BBQ Canadian Winter Style.

In a time before I lived with Darlene and Dom, I used to live a pretty swinging lifestyle.  I knew for a fact that I may not be the most athletic, or the best looking, or even the smartest branch on the tree.  But one thing I knew for sure is that if I could get a lady talking, maybe go for a coffee and walk in the park that I had a chance.

Yes winter finally has decended, it's only 5 pm.

Women, let’s face facts you all like men that can cook.  Not only can this Bobby cook but he does a freaking fab ass BBQ and as time went on I’ve become a one woman man and now she gets all the good that I have to give.

Using a 4 grate and two zone set up for my charcoal maximizing air intake.

Anyhow, when this week Dar started on a mid winter meat craze I got thinking full on BBQ.  To the south they call it Grilling and that is correct, but what I tend to do is kind of hybrid of BBQ and Grilling.

Earlier in life I was treated to an excellent Webber Charcoal Grill, it has since been my go to for any thing small and quick. Now I have a bigger grill that does also an excellent job if tended to in the right manner.

To prepare my meats I like to use an herb and essence infused marinade. A vacuum sealer, was also used to get the flavors into the Rib Steaks in record time.

As for my BBQ method, I always like to use a two zone system, hot flame on one edge of the coal structure and a cooler zone on the other side.  Chefs may  disagree but I have found that when cooking a fatty cut of meat such as a rib steak that a hard sear is not always the way to go.

Four as Dar says Flintstone Steaks!

Yes you should always put a crust on the char but I find that if you move the meat back and forth from the hot zone to the cooler zone that the juices flow evenly and you will always end up with a superior product.

I find that using a South American technique that involves moving the steak from the hot to cold zone and basting it with a cool marinade it allows the meat to cook with out burning the outside.

When you are ready, to char the hot coals are available to use what ever sweet and sticky sauce you may have on your brush.  With any live fire BBQ always let the meats talk to you, do not poke them with probes or cut them to check the juices. Simple feel of the toughness will do. Just lightly check them from time to time with your finger.  Many guides are available online.

For maximum flavor I use a technique called that I’ve named dogpiling. Putting many steaks on one another to slow the cooking process and let the juices flow.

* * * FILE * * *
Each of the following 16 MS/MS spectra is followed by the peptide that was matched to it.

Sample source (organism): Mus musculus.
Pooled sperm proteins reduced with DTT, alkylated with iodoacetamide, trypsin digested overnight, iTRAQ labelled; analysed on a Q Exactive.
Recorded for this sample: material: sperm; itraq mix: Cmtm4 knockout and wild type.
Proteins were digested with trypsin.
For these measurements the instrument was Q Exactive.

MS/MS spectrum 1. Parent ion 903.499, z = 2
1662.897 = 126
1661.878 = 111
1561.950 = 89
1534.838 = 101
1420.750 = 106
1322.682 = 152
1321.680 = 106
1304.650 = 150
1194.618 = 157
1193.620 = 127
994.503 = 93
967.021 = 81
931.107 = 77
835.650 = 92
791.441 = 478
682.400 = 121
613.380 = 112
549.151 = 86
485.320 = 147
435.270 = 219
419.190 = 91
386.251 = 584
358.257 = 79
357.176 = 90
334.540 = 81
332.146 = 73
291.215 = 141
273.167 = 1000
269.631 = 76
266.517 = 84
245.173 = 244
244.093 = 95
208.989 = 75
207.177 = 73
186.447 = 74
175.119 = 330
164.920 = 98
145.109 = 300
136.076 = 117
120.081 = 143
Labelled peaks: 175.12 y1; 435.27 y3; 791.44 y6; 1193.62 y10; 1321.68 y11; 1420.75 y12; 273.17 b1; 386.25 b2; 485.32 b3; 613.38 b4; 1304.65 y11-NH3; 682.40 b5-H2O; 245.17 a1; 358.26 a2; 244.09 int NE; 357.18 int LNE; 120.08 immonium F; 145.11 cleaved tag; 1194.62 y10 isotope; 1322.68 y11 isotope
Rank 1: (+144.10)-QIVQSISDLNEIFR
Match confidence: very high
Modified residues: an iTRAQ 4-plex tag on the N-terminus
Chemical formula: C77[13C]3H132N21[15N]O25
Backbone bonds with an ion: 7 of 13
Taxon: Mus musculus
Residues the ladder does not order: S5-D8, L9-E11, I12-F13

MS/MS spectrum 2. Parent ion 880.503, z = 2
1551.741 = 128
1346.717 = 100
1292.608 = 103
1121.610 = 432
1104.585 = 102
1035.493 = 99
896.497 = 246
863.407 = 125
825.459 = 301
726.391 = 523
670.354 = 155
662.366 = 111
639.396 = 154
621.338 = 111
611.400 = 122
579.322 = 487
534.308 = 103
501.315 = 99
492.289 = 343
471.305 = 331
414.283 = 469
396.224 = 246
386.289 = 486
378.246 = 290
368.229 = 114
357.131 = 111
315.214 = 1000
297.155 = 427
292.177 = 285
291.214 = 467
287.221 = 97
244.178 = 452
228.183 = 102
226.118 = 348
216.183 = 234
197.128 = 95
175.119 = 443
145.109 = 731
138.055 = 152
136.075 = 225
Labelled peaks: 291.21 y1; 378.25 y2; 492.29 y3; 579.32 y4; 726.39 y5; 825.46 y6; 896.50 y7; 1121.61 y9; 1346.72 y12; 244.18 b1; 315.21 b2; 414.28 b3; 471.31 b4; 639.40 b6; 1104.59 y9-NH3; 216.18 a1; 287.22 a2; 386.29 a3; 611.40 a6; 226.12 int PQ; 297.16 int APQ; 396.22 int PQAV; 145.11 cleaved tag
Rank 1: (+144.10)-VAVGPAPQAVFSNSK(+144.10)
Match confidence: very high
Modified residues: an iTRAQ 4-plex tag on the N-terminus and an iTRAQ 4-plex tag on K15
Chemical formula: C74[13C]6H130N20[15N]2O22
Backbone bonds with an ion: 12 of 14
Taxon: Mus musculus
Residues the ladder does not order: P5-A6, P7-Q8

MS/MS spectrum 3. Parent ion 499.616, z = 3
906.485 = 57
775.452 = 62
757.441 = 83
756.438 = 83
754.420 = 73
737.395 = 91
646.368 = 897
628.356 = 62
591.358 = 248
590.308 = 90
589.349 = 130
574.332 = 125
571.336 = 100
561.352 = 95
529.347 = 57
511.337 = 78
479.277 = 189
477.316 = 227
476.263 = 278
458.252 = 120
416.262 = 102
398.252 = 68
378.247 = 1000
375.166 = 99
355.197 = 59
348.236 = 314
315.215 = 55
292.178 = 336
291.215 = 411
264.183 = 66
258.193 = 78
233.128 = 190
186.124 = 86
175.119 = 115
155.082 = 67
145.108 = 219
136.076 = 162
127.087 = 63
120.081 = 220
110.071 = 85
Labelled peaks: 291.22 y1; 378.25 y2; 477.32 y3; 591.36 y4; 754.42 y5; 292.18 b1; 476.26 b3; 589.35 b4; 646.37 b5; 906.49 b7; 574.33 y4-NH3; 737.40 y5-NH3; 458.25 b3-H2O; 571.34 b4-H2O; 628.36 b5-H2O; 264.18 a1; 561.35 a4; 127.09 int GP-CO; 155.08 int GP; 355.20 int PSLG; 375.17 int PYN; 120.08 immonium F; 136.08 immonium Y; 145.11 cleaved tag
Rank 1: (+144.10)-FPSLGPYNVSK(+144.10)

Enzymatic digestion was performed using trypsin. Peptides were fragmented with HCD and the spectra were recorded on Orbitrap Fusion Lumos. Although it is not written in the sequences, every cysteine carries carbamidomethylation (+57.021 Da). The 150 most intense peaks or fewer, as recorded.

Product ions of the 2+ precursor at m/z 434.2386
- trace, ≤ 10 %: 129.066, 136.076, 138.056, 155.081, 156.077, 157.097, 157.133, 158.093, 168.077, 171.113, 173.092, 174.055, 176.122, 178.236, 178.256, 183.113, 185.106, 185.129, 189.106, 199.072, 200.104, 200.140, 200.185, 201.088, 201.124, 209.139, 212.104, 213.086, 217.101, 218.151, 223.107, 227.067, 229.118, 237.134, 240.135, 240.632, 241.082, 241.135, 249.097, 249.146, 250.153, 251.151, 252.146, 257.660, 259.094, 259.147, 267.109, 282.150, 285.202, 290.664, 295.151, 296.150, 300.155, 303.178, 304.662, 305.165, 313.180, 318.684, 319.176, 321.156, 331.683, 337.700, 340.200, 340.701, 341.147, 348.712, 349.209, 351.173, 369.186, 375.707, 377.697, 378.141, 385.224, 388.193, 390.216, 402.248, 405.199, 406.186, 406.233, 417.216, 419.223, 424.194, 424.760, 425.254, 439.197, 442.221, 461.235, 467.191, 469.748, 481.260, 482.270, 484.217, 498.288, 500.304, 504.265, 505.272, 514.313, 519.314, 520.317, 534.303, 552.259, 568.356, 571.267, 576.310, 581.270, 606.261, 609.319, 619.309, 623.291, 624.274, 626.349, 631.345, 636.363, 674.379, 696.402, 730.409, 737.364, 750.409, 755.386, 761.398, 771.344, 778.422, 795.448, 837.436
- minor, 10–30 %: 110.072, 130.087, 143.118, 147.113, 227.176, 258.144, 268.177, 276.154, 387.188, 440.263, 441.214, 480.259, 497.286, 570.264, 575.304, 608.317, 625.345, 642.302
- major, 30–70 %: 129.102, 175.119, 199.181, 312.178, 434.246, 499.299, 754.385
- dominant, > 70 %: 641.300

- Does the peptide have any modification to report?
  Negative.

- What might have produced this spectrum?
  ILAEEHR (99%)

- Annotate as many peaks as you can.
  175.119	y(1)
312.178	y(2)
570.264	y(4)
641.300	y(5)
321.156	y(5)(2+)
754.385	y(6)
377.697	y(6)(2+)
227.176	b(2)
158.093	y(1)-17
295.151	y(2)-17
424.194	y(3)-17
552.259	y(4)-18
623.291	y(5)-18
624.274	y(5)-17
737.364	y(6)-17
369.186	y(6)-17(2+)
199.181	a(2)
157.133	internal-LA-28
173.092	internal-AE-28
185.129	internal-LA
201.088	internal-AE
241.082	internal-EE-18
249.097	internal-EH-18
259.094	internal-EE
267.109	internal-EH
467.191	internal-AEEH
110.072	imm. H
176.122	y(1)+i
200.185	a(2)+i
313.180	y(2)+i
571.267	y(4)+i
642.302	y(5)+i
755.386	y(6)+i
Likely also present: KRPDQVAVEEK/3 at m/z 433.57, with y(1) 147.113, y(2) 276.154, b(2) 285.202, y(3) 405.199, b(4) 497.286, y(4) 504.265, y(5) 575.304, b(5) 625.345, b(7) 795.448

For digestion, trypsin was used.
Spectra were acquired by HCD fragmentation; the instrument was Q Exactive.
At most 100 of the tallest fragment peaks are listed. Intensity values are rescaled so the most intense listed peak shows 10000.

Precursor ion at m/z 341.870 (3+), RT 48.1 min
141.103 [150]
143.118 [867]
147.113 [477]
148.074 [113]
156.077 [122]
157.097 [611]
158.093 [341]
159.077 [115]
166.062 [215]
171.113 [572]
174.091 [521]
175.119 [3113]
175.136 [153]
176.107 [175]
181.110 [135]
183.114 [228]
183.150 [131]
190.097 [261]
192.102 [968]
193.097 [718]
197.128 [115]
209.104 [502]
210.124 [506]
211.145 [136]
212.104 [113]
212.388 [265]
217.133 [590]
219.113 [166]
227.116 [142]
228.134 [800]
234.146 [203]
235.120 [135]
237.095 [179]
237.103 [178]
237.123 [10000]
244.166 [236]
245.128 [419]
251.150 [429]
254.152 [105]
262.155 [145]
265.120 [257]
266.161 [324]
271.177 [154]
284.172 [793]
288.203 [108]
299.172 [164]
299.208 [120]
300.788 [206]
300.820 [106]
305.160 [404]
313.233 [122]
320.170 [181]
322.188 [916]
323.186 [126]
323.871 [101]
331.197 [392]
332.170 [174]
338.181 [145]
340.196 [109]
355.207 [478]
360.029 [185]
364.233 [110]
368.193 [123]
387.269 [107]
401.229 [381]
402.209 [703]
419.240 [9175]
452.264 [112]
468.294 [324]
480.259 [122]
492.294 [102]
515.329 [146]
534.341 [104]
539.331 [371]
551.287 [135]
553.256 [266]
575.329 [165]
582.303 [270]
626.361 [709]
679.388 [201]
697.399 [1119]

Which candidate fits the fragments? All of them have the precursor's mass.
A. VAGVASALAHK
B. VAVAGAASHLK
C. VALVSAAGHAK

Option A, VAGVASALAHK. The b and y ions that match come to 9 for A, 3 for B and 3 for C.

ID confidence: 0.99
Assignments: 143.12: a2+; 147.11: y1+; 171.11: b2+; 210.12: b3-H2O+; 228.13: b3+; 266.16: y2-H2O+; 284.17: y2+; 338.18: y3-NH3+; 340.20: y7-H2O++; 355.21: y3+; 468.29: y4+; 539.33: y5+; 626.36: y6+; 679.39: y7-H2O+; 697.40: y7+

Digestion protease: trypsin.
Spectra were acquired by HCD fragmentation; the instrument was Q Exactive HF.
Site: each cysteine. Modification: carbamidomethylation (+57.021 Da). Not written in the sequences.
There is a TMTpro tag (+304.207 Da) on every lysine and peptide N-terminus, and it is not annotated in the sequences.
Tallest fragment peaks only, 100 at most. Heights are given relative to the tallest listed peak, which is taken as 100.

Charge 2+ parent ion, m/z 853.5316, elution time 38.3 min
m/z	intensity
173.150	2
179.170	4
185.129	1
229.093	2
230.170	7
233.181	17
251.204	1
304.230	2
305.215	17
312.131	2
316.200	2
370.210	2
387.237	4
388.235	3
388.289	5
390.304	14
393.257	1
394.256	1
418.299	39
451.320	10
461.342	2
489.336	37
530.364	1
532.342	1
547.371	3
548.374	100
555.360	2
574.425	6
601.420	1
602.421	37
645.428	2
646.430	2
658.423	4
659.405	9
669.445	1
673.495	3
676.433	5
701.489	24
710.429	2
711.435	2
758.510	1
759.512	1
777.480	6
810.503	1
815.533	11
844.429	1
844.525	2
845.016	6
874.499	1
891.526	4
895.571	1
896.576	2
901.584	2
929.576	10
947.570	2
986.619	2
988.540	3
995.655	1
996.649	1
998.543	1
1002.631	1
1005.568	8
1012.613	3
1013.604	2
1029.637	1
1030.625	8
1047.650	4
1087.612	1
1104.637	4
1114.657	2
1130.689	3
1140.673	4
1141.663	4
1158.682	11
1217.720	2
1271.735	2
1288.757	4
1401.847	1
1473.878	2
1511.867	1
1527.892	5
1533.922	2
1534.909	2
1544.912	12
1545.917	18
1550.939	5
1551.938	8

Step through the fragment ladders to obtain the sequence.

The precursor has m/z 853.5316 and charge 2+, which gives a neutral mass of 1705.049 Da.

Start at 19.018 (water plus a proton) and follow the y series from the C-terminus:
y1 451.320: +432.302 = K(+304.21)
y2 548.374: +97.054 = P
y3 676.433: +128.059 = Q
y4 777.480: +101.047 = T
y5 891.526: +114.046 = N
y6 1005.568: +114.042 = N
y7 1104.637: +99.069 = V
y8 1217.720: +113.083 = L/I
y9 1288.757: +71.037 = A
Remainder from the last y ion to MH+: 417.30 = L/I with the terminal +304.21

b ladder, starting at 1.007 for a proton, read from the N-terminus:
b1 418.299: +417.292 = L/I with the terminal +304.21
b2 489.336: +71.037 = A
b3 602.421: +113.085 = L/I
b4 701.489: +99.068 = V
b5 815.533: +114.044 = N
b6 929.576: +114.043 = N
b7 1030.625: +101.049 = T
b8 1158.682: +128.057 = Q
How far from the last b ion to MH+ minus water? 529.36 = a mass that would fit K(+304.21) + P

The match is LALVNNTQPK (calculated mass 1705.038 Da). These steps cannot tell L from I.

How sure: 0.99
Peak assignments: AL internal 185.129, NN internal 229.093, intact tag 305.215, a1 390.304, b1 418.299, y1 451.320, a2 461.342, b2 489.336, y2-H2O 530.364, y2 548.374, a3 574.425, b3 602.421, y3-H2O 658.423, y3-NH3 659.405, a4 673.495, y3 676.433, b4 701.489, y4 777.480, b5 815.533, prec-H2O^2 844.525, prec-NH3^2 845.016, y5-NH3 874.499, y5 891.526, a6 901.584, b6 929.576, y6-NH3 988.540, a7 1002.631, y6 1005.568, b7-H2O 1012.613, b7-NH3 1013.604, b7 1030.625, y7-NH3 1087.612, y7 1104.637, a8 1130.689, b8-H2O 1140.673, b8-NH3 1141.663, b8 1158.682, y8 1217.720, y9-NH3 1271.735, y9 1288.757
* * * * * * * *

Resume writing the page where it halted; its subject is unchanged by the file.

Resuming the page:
If anyone ever has steak issues, please feel free to comment or contact me.
Every man should be blessed with open flame and some nice meat to call their own.


13 responses to “BBQ Canadian Winter Style.

  1. I love BBQ’s man. its nice to have many in winter, enjoy mate bless 🙂

  2. Bunny Eats Design

    Hi Bob, those are some mega steaks. It’s summer here in New Zealand, but a little bit of rain during the summer will get us all running indoors and we don’t even bbq when it’s a bit raining. BBQ in winter? Nope. BBQ in the snow? Hell no! You Canadians have balls!

    This kind of cooking with meat directly on top of heat, we call BBQ too. And what we call grilling is what you call broiling (heat above meat). Confusing much?

    • Hey bun bun. No you really don’t confuse me at all.
      All over the world good food and techniques are called many things.
      Thanks for stopping in, feel free to grab a cookie and wander about.
      There are many nice seats in my home here where you can cuddle up and have a read.
      Oh, the cookies are strictly metaphysical but delicious just the same.

  3. OK, am getting hungry here now looking at that. Looks yummy!

    • It was like about 4 pounds of yummy meaty goodness, I am sure if there is a cow god in in universe I am going to Hell directly.


  4. OK. One? I was wondering where the F winter went, and apparently it went to Canada. It certainly hasn’t shown up here.

    Two? Cook me steaks. Now. But, really, just show them the grill then put them on my plate. Yes, I like blood.

    • I thought you were like a tofu and sprouts kinda girl??? Oh, so confused so confused. But hey a girl does like a touch of good meat every now and then right???

  5. Have never heard of the “piling them on top of each other” method.For me the most important step is resting the meat for maybe ten minutes between cooking and serving, that seems to give the juiciest result. Is that something you do too?

    • Yes, I also rest my streaks for about 15 min. It’s a sin against God and man to cut into a hot steak.

      I developed the technique when my father would buy cheap thin steaks to slow the cooking time and develop flavor.

  6. Where do you pickup charcoal in Winnipeg in the winter months? I can’t find any anywhere. Would love to fire up the Weber next weekend.

  7. I always manage to find charcoal at Canadian Tire. They normally always have a few bags in the stockroom if not on the shelves. So you may have to ask, and be specific. More than once a stock kid tried to give me ceramic bricks for gas grilling. I guess they didn’t grow up with it the way I did?

  8. Thanks Bob,
    I’ll stop by CT tomorrow and see.